This will allow you to change or start a new career in social work and to continue to pay your bills and fund your living costs while you are studying.



    The programme runs once every two years, depending on government funding. It is predicted that the next recruitment window will be around February 2023.


    Lincolnshire County Council is part of the East Midlands Partnership.

    Bridging the Gap is a programme designed to give social workers the tools, confidence, and knowledge to take their career to the next level.


    Progress in your career, means progress in our practice and we help social workers make the jump from level 2 to advanced practitioners.


    Social workers are given the support and resources they need to enhance their skills throughout the course. They build a personal development plan and are encouraged to stop, think and reflect on their practice, strengths and motivators, and how they fit with the wider context of our work.



    The course concludes with a project outlining suggestions for practice improvements in their team, using research, data and reasoning to support their analysis.

    Our news

    Photo: Rido/Fotolia

    A change in Gemma’s health and circumstances meant she needed a role with more defined hours and flexibility.


    Gemma had previously worked in the care sector and saw that joining LCC’s adult services allowed her to continue working in social care while meeting her own personal and professional goals and ambitions.


    Click here to find out how she did it. 

    Ed Clayton, children’s social worker and practice adviser, and Kim Khajehnoori, co-chair of staff support group called ‘Identify’ (pictured), delivered a series of full-day anti-racist practice development sessions for our practitioners.



    Click here to read the full story.

    Life in Lincolnshire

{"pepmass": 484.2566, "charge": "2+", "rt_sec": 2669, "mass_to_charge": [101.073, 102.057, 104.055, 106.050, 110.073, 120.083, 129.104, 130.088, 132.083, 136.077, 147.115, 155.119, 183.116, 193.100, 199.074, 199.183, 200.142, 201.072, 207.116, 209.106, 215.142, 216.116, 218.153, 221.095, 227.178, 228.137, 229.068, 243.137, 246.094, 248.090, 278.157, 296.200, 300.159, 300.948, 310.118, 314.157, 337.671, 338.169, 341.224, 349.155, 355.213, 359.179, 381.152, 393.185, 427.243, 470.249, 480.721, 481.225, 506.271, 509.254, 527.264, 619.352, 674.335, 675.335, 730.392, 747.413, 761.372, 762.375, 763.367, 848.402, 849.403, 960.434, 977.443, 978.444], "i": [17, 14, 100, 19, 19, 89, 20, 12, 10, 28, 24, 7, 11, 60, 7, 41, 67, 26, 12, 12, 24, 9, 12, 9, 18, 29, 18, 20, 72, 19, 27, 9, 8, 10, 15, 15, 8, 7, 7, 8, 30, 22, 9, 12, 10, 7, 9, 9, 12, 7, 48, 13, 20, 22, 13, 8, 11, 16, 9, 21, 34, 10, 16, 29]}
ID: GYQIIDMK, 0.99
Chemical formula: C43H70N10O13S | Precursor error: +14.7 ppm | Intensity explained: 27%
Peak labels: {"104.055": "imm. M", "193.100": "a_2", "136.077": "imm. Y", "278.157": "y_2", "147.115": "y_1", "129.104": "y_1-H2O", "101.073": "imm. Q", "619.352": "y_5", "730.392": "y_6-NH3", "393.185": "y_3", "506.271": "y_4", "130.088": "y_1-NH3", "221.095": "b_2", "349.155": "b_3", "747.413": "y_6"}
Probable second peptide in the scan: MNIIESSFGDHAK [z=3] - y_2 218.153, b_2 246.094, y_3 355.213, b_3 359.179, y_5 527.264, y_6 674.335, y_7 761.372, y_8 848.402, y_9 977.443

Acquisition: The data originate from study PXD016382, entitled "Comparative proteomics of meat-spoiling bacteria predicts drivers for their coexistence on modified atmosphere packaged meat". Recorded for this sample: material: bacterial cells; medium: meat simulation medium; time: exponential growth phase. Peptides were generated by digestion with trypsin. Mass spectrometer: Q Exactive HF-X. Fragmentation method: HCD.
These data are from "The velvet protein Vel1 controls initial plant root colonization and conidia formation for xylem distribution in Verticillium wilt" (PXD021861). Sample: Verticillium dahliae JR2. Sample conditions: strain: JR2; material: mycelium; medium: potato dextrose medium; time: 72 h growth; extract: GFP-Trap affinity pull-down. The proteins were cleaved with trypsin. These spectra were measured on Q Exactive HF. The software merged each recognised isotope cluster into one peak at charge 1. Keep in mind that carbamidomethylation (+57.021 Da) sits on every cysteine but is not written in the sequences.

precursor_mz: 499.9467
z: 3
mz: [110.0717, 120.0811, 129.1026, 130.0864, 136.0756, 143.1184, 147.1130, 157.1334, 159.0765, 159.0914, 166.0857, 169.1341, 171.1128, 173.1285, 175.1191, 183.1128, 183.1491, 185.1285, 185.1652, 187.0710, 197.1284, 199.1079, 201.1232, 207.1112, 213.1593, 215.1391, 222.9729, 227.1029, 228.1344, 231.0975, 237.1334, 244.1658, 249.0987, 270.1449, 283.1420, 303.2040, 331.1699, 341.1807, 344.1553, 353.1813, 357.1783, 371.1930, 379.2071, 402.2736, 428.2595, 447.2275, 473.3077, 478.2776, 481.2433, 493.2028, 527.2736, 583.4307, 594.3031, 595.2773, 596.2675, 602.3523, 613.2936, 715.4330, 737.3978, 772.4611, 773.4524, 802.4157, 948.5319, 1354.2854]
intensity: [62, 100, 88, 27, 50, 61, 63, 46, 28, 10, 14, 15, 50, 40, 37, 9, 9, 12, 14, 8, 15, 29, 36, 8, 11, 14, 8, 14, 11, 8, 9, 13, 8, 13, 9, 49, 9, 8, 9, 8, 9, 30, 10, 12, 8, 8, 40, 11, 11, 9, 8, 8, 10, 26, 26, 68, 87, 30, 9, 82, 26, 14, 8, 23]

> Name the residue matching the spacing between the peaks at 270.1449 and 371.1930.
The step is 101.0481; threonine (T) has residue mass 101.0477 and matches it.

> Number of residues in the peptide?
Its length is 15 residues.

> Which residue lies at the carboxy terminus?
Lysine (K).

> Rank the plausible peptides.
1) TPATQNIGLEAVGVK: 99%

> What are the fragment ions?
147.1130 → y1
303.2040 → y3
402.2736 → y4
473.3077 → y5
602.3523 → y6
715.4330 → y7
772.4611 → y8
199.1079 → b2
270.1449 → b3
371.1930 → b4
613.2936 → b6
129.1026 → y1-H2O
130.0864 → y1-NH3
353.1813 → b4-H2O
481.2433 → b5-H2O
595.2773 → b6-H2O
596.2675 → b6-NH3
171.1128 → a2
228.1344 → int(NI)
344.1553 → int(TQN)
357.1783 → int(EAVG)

“You’re always going to feel nervous moving 200 miles to somewhere new. But any anxieties I had have been completely allayed! 

    “I’m Amanda, a supervising social worker at Lincolnshire County Council and I’ve been part of the team since September 2017.

    Getting around Lincolnshire is easy when you know how. Click on my story and the links below to find out more.

    Click on the social media links below to learn more about Lincolnshire County Council.

    Transport in and around Lincolnshire

    East Midlands Airport is a stone’s throw from the county’s borders.

    If you are coming to Lincoln from further afield, Humberside Airport is a 45-minute drive away and East Midlands Airport is a one-hour-and-10-minute drive away. Both are nearby hubs for domestic and international flights.

    While Lincolnshire does not have a major motorway, there are plenty of easy routes into the county from whichever direction you travel.

    The county is lucky to have one of the most important road networks flowing through sections of Lincolnshire – the A1. The A1 is a key route for many businesses but is also ideal for northern or southern visitors to use before navigating the county’s many A roads.

    Travelling to Lincoln by train is one of the easiest and quickest options. The city is directly connected to London by rail, and the journey from King’s Cross station takes just a couple of hours.

    Lincoln is served by three rail companies: East Midlands Trains, Northern Rail and East Coast. All trains arrive at Lincoln Central station, which is in the south of the city centre.

    Regular direct trains travel to Lincoln from Leicester, Peterborough, Nottingham, Sheffield, and Doncaster.

    Visitors are able to get off at Grantham Station and then pick up another train to explore the rest of the county. Alternatively, visitors are able to hop off at Peterborough, in nearby Cambridgeshire, and then catch the Lincoln train, which stops off at Spalding and Sleaford.


    The county is served by several major bus companies. National Express runs a regular bus from London to Skegness and there are numerous routes to other Lincolnshire towns.

    Map of Lincolnshire

    Adults' social media

    Children's social media